Here’s how to make a side-by-side layout in ArcGIS Pro comparing the same place at two different points in time, using the World Imagery Wayback imagery archive. But be warned…you yourself will be a different person at the end of these eleven minutes…and how do we compare ourselves to past selves? What is it to know one’s self? What is time? Is it unidirectional? Are we progressing to a more orderly state or are we tumbling through the slow fingers of entropy into a colder and darker universe?
This video will answer literally all of these questions.
0:00 Absurd historical comparison illustration.
0:15 The World Imagery Wayback app. It lets you explore/steal any previous version of the Imagery basemap.
0:37 Check out the Beijing Daxing International Airport now, vs 2017. Incredible.
1:00 Using map notes to draw a polygon area of interest.
2:14 Reversing our area of interest with a Global Background rectangle and the Erase tool.
(A friendly YouTube viewer suggested a clever alternative, which is to create a massive buffer around my area of interest and exclude the input shape. Same result. Thanks GIS community!)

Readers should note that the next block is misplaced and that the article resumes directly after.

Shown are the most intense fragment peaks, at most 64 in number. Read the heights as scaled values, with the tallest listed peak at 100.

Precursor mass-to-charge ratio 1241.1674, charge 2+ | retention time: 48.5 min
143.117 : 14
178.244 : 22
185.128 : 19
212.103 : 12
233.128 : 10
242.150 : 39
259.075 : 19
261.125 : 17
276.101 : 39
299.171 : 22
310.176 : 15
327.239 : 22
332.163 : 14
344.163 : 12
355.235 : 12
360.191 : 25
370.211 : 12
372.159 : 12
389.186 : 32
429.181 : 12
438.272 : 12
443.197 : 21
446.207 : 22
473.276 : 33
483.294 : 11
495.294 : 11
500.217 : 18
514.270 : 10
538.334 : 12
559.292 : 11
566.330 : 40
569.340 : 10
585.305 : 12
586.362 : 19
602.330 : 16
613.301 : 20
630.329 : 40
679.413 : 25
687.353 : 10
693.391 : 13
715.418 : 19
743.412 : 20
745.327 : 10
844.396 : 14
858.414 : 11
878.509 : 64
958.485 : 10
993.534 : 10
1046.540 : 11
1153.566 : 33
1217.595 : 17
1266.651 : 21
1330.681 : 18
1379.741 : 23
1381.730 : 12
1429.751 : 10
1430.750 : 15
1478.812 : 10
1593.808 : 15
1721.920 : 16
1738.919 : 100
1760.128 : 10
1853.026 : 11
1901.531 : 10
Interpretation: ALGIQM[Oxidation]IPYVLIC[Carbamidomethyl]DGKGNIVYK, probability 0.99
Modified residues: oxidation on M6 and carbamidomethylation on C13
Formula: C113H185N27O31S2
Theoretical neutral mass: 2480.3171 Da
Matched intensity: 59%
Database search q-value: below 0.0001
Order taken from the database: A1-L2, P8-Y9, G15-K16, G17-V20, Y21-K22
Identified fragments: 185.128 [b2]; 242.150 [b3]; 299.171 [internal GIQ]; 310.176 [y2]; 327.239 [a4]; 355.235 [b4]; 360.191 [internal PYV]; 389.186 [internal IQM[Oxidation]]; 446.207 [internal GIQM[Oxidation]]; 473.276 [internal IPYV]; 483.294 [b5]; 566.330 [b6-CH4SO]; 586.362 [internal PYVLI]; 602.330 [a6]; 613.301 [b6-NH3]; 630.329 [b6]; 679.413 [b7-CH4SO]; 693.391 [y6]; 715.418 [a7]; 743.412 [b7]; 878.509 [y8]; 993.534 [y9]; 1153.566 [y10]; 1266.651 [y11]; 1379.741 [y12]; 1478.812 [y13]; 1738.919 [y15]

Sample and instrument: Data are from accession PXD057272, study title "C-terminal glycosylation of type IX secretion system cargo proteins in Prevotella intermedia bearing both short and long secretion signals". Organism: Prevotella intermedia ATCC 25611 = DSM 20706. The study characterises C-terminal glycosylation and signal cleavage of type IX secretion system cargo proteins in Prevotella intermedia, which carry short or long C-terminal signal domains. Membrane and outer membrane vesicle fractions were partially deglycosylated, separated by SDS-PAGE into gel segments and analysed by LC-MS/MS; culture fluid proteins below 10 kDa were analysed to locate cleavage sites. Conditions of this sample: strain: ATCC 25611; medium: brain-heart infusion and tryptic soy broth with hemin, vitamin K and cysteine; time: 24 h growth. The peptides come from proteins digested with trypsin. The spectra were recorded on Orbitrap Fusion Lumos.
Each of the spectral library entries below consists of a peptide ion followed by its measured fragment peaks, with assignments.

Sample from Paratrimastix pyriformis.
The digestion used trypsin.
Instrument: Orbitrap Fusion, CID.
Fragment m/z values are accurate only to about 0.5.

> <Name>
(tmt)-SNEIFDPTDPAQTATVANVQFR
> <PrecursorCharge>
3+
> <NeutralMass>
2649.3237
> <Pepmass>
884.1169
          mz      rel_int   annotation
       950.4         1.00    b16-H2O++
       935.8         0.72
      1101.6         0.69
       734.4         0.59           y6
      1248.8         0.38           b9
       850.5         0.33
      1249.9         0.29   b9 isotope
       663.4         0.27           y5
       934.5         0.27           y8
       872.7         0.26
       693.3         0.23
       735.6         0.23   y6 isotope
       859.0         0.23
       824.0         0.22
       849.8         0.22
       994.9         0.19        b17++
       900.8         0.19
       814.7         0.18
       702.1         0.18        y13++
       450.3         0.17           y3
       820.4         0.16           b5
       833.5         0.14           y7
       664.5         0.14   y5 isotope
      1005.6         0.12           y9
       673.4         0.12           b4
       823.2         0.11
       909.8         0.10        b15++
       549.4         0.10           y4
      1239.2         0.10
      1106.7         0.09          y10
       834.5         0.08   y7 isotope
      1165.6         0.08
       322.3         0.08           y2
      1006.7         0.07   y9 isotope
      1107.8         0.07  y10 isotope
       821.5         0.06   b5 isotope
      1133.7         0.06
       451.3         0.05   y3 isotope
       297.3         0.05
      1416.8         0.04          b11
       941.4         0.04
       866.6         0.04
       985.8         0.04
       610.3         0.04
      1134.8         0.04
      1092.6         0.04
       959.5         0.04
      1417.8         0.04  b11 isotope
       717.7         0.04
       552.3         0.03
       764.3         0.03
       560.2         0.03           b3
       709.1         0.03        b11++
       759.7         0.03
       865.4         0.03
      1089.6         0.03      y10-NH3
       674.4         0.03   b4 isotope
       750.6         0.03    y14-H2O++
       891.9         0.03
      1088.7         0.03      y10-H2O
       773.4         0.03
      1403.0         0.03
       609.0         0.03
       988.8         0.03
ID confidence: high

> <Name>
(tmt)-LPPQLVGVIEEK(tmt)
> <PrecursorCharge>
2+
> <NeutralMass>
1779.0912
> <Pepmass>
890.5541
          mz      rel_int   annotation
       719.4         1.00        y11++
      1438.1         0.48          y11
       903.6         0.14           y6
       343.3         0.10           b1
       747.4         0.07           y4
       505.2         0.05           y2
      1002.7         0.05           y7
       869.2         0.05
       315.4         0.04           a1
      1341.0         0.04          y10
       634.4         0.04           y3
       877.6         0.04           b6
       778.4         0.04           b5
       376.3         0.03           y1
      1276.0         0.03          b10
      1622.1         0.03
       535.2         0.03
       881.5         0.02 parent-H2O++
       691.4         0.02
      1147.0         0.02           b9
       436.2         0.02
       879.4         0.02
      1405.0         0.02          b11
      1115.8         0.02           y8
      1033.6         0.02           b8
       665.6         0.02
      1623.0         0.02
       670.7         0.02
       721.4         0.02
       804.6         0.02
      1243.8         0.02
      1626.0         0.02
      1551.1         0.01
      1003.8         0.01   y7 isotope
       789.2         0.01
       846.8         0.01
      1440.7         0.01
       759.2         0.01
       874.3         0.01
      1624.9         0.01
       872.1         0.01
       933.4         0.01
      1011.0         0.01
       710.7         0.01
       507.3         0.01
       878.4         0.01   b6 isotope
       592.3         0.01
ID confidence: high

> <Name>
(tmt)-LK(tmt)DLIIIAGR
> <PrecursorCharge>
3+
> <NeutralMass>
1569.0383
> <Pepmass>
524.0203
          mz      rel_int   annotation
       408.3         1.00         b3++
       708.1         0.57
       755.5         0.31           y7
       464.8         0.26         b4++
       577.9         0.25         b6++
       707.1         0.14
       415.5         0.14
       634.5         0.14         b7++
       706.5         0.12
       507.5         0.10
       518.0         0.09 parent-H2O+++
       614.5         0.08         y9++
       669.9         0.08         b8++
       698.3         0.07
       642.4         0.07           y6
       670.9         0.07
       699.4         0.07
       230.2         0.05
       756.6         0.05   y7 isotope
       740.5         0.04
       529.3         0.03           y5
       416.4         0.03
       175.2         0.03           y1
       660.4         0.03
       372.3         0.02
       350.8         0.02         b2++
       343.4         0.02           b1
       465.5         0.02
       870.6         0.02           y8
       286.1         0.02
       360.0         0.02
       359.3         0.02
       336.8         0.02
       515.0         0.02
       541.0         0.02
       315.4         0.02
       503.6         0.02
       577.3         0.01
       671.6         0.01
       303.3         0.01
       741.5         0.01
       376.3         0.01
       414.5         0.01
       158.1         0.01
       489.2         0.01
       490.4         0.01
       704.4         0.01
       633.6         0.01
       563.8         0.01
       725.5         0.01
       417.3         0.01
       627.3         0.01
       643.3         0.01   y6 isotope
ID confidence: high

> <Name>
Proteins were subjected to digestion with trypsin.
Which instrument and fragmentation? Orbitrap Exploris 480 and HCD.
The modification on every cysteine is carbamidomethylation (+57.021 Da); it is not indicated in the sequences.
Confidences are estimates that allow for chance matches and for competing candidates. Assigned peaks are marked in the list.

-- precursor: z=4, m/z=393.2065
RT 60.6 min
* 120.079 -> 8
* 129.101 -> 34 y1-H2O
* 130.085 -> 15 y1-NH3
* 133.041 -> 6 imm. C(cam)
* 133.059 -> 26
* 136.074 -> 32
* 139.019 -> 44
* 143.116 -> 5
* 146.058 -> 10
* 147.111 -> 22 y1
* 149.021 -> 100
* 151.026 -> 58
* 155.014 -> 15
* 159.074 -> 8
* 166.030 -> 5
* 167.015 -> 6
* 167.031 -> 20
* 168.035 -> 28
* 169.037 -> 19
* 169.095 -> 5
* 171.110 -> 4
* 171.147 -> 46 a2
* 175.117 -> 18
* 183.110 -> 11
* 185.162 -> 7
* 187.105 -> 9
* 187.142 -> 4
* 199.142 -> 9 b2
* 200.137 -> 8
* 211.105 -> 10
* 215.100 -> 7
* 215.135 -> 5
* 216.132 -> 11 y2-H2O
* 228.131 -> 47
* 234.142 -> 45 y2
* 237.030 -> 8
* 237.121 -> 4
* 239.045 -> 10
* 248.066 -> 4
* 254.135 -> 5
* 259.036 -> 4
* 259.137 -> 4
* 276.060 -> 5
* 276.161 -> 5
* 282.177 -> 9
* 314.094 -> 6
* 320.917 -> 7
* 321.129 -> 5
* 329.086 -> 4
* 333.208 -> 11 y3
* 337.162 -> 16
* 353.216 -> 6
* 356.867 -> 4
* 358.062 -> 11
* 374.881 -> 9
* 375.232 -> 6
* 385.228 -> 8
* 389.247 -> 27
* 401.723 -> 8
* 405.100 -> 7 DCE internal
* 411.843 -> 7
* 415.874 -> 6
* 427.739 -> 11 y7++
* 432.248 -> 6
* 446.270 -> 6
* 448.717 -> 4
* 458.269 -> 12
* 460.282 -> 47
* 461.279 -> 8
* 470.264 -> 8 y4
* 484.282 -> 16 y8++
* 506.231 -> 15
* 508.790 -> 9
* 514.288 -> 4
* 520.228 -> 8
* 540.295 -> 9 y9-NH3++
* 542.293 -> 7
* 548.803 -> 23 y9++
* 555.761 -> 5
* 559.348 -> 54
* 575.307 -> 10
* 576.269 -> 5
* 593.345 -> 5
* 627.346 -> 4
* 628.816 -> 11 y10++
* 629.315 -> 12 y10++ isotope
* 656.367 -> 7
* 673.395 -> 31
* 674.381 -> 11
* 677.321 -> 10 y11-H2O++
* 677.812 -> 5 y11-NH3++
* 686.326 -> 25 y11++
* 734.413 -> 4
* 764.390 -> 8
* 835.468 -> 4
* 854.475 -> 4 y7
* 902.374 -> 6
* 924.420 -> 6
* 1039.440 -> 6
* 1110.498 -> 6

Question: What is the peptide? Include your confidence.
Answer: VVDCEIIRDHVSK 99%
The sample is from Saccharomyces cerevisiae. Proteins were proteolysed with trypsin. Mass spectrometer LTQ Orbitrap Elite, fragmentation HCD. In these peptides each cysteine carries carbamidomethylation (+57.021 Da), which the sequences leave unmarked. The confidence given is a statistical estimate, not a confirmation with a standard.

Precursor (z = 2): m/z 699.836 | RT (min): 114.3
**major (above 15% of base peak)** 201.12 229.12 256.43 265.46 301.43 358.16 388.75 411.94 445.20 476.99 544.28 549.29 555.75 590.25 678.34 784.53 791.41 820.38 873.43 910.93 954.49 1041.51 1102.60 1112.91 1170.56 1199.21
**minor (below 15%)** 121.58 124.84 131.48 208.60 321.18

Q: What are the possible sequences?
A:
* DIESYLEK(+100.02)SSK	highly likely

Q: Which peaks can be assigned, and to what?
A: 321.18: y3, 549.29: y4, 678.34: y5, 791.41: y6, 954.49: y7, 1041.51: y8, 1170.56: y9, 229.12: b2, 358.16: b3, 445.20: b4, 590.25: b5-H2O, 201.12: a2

3:24 Mis-using the gradient stroke to approximate a dropshadow.
4:50 Creating a new layout, and inserting our map.
5:37 Creating a duplicate of the map in the Pro project. This will contain the historic imagery.
(Aubri Kinghorn just told me about a way better way to keep multiple map frames in synch with each other: Map Frame Constraints. Learn all about it here and see it retroactively worked into this map, here)
6:03 Back in Wayback, we can grab a link to a historic version of the Imagery basemap.
6:30 In Pro, we can add that historic imagery to our new, duplicate, map using Add Data – Data from Path.
7:00 In the layout, we scale down the map frame to half the area, duplicate it, and point to the new map frame.
7:57 Reconciling the geographic scales between the two map frames (copy/paste).
8:25 Removing the default black borders around the map frames.
9:30 Time to insert a title and whatever sort of annotation we want.
And that is it, friends! Can you make a layout comparing different thematic layers rather than different imagery vintages? For sure. Should you? Absolutely. Can you use this technique to create any manner of comparison maps? I think you know the answer is yes.
Happy Comparative Mapping! John